Sunday, July 13, 2008

Latkes or Jewish Potato Pancakes


Recipe courtesy of Marc Silverstein for Food Network Kitchens (December 1999).

2 pounds russet potatoes, grated fine
1 medium to large onion, grated fine
2 large eggs, beaten
1/4 cup matzo meal
Salt and pepper, to taste
Vegetable oil, for frying
Sour cream and apple sauce, as accompaniments

Personal Note: The ingredients list is from Silverstein, but the rest of the recipe was for some reason never retrieved (read: printed fully out) and the online version is long gone. So the method below might be his, but might not be; it works well for us. The part salvaged from the incomplete recipe that is vital is the drying part. A relatively dry potato-onion "batter" makes all the difference (we've made latkes for years but they only really became joygasmic at our house once we found Silverstein's version).

Peel the potatoes and rough chop (into thirds or so) so they're in chunks large enough to feed through the food processor. Do the same for the onion. Grate both into the food processor using the rough-grate blade disc (not the fine one) and feeding the chunks into the processor (empty the processor bowl as needed and continue until everything is grated into rough short strings, kind of like homemade pasta). Using a kitchen towel, dry the grated potatoes and onions thoroughly (this is important). Put them in a large bowl (we use the largest widest mouthed one we have; a silver salad tossing bowl). Add the beaten eggs and matzo meal and mix with your hands until it's the correct consistency. Add the salt and pepper and mix a bit more. We then heat up just enough vegetable oil in the large fryer-sized cast iron skillet. Using a spatula and a spoon, we place a lump of the potato mixture onto the spatula, flatten it with the spoon, and slide it into the oil (we do 3 pancakes at a time). When the edges begin to get crispy and golden brown, check to flip sides. As each pancake finishes cooking (we like them golden brown, not too dark but crispy through the whole exterior) place them on a rack above an old cookie sheet. If you wish to keep them warm as you fry, place this rack/sheet in a semi-warm oven (we had ours at about 145 F) and keep taking it out and in as more pancakes finish and become ready to place on the rack.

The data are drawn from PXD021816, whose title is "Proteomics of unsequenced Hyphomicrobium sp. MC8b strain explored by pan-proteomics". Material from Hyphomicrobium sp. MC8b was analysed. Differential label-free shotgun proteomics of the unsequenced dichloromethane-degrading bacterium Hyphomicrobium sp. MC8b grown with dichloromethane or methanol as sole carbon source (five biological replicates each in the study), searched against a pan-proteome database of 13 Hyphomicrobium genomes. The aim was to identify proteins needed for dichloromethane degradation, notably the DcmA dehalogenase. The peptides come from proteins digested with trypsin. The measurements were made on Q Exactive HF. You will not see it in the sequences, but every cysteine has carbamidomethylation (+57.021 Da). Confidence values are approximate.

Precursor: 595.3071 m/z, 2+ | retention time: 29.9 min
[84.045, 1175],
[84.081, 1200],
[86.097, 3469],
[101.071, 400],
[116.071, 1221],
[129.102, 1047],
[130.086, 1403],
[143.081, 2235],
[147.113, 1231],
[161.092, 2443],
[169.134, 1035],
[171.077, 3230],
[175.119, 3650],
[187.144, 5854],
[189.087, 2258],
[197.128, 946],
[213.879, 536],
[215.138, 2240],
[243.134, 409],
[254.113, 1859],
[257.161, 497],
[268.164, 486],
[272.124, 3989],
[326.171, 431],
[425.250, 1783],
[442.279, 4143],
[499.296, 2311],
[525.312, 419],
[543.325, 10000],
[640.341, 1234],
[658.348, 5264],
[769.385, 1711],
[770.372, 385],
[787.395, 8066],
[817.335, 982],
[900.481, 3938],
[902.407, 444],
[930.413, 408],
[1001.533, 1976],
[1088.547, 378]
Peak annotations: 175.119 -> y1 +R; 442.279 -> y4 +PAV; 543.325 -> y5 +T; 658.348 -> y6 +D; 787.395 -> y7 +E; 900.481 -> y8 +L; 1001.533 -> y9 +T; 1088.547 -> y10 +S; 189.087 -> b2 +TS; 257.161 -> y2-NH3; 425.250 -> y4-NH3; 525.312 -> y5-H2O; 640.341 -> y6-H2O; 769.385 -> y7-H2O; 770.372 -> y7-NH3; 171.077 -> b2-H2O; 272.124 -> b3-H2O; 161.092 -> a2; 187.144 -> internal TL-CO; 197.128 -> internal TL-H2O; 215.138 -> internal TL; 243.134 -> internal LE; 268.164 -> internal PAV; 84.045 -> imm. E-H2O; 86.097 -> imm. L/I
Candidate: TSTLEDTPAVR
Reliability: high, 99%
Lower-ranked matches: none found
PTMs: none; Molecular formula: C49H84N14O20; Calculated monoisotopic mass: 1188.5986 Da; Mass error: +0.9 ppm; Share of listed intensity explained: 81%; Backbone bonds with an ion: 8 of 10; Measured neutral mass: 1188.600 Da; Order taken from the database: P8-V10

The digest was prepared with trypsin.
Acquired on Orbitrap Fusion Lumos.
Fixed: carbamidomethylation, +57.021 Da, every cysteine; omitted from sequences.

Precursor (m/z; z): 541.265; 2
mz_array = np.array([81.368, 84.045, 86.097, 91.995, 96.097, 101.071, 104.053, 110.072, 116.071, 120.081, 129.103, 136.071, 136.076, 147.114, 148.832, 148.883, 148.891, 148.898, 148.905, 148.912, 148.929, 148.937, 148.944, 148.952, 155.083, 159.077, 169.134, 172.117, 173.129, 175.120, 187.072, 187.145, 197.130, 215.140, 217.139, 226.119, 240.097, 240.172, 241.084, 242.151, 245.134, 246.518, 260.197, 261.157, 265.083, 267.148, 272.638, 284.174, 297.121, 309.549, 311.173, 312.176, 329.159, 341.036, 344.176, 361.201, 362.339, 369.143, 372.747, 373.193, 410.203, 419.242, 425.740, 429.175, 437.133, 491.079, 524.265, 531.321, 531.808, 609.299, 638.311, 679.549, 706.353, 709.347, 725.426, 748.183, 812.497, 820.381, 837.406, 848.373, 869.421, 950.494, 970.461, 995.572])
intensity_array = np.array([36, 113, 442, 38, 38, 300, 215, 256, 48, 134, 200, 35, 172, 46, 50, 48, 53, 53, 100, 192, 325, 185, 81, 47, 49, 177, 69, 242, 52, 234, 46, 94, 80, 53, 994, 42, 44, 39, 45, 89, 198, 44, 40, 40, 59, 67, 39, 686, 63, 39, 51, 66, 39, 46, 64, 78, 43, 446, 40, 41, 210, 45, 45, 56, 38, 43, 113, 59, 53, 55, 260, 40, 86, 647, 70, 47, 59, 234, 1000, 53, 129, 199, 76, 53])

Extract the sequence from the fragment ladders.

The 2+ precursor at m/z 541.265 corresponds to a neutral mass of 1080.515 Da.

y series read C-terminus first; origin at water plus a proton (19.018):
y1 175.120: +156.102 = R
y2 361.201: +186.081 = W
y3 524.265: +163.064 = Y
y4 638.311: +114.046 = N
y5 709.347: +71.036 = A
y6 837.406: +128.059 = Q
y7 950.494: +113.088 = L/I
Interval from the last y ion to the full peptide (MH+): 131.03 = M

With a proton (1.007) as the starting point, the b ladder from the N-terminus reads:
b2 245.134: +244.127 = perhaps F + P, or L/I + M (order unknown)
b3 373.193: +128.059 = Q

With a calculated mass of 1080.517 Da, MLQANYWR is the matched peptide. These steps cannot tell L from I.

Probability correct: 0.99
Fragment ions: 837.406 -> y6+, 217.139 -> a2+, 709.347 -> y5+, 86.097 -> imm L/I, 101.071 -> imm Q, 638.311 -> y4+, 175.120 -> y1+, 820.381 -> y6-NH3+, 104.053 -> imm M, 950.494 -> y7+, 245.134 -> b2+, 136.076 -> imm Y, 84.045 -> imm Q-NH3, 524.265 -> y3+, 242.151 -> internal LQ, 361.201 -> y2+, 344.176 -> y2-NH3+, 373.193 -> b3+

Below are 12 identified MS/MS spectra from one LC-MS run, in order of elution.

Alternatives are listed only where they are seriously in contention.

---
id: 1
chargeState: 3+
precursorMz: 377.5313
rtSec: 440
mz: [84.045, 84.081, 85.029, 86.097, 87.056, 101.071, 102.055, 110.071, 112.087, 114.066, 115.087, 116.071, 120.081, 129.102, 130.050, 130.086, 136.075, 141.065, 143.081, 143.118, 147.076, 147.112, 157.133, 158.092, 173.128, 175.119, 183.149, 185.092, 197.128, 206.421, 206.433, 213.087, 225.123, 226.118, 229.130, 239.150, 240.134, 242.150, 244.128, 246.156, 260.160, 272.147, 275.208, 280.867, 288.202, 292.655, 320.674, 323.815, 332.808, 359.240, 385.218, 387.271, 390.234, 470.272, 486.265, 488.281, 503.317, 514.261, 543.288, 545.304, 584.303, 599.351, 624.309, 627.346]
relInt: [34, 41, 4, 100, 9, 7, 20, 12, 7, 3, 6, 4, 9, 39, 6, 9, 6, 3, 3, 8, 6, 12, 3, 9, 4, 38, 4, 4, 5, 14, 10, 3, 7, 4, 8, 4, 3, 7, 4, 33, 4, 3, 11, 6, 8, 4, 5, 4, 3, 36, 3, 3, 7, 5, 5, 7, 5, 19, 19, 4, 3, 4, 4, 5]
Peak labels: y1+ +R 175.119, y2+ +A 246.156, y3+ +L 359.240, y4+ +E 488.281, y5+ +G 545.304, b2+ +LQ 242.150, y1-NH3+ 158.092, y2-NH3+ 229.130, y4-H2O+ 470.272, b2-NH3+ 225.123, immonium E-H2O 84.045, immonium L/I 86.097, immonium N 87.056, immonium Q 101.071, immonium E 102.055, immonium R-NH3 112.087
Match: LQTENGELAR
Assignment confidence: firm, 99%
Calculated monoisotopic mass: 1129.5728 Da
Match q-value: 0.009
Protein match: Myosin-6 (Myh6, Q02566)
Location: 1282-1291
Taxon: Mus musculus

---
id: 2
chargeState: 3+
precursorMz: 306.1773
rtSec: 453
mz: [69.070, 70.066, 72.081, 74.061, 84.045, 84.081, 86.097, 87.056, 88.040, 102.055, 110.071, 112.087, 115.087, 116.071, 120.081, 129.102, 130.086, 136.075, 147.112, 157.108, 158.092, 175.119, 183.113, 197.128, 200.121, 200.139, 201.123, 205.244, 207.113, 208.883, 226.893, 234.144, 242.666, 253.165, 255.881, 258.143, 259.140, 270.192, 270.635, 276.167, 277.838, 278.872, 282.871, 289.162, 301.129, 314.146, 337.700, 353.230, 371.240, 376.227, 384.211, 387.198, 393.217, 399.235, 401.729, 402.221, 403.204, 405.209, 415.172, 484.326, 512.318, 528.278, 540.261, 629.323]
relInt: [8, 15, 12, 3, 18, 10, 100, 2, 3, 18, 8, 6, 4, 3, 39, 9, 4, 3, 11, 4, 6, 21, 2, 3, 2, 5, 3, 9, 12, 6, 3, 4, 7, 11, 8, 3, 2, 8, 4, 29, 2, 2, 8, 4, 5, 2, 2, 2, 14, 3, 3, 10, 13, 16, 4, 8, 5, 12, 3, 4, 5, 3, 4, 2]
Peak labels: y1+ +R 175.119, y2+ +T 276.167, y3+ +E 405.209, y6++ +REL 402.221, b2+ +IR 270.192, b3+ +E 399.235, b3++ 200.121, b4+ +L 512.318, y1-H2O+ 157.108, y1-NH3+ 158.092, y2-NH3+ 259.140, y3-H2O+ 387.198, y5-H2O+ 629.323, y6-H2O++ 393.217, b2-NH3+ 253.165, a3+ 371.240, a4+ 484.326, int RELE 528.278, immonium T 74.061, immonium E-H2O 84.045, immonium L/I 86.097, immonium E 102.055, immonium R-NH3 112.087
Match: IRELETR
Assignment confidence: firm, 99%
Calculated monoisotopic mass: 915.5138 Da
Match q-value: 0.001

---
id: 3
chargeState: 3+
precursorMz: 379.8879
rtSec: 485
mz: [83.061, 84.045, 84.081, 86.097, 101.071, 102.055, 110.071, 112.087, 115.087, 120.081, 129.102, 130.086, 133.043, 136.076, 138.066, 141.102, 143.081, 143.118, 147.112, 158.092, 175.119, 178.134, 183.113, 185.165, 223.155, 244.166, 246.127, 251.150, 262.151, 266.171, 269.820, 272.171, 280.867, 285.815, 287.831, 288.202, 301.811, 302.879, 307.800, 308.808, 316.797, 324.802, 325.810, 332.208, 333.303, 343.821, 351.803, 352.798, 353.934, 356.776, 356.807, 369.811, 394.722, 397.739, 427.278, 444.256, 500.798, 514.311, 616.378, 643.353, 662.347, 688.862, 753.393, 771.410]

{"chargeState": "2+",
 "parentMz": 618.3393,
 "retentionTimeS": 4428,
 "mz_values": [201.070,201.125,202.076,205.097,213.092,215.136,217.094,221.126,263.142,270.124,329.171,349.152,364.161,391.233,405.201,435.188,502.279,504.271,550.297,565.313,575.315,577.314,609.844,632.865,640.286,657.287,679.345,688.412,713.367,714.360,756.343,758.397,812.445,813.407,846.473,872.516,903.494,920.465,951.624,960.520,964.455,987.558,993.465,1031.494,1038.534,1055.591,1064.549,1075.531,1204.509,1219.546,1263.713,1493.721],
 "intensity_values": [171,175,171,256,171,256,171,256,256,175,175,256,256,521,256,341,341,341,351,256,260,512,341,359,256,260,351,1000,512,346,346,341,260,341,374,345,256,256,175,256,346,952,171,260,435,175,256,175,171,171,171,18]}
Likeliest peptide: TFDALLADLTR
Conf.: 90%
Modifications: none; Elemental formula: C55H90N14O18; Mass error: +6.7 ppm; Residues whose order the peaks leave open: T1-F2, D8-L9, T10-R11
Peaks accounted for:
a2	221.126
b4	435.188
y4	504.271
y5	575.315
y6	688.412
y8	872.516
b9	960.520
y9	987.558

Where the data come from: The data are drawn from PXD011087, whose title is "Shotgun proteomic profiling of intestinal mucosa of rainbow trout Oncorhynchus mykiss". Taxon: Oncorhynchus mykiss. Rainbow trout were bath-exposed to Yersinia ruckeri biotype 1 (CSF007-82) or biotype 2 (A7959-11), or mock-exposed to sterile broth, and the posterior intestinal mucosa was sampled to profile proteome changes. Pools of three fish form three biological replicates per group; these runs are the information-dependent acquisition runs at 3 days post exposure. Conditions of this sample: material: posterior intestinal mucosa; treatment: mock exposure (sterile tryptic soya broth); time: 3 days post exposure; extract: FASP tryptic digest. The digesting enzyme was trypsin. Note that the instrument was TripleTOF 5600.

I cooked all of dinner tonight kind of on a casual whim and I was surprised at how easy and good it turned out. I made some ad-libbed apple sauce with leftover empire apples (some of our older apples were too soft to be enticing as eating apples but fine for other purposes), freshly grated nutmeg, cinnamon, a little bit of brown sugar (I don't normally add this but tonight the apples seemed a bit too tart even for my taste) and a bit of lemon juice (spruces up apples always) and water. Just stuck it all in a deep saucepan and cooked it down at medium heat. Turned out well. As it was cooking I prepared the latke mixture (something I've done before). I'd say tonight I used 2 1/2 pounds of russets, 2 1/2 large onions (they were huge onions, and one was one of those that you find after peeling has a small side onion attached to it)--I always make ours a little more onion-y than called for--and the rest of the ingredients. I wasn't sure at first that there was enough binding agent, but the latkes came out just fine. And the applesauce was still tart and warm when we began eating. Yum.

No comments: